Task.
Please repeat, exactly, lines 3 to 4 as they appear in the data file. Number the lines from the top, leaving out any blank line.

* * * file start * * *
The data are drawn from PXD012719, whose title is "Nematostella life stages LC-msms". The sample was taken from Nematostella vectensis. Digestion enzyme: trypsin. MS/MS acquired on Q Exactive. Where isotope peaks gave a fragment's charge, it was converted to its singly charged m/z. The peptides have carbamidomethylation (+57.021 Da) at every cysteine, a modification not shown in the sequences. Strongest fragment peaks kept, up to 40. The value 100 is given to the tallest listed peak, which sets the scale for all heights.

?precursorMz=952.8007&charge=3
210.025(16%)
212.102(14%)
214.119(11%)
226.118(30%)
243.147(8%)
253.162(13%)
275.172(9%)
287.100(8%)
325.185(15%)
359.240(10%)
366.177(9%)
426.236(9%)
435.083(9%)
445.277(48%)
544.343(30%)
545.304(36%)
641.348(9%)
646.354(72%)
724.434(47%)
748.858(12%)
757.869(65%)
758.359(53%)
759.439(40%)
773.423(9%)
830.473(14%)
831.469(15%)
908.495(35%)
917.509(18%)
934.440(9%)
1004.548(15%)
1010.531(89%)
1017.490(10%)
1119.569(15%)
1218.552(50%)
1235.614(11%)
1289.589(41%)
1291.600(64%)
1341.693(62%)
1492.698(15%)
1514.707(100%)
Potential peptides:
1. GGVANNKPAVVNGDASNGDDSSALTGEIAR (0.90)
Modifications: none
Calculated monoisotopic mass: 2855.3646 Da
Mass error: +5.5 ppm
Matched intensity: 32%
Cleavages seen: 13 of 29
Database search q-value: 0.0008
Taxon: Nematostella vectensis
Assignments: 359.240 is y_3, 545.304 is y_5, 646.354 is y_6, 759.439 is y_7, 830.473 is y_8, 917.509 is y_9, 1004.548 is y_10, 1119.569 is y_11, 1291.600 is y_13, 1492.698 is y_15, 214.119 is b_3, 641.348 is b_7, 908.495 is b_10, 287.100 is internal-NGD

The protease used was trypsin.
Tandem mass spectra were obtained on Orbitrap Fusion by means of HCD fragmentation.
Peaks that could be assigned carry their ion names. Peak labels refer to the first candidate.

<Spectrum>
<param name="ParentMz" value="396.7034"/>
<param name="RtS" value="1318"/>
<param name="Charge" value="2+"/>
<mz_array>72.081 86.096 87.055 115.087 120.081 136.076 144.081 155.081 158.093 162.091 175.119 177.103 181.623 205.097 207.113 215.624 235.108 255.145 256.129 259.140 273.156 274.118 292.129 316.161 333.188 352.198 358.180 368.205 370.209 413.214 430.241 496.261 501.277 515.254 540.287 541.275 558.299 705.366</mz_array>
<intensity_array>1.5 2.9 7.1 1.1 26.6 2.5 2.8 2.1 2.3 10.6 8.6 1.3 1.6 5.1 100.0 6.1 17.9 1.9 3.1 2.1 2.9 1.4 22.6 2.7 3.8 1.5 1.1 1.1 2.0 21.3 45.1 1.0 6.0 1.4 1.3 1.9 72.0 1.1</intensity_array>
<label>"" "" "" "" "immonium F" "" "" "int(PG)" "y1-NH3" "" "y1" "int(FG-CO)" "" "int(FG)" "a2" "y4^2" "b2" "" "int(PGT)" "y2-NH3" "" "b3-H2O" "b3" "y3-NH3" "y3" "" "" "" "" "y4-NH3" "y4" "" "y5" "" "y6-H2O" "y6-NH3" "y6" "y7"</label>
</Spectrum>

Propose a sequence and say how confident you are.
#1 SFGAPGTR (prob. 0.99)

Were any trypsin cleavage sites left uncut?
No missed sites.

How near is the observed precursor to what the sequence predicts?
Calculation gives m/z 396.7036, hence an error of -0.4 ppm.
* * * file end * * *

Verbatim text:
210.025(16%)
212.102(14%)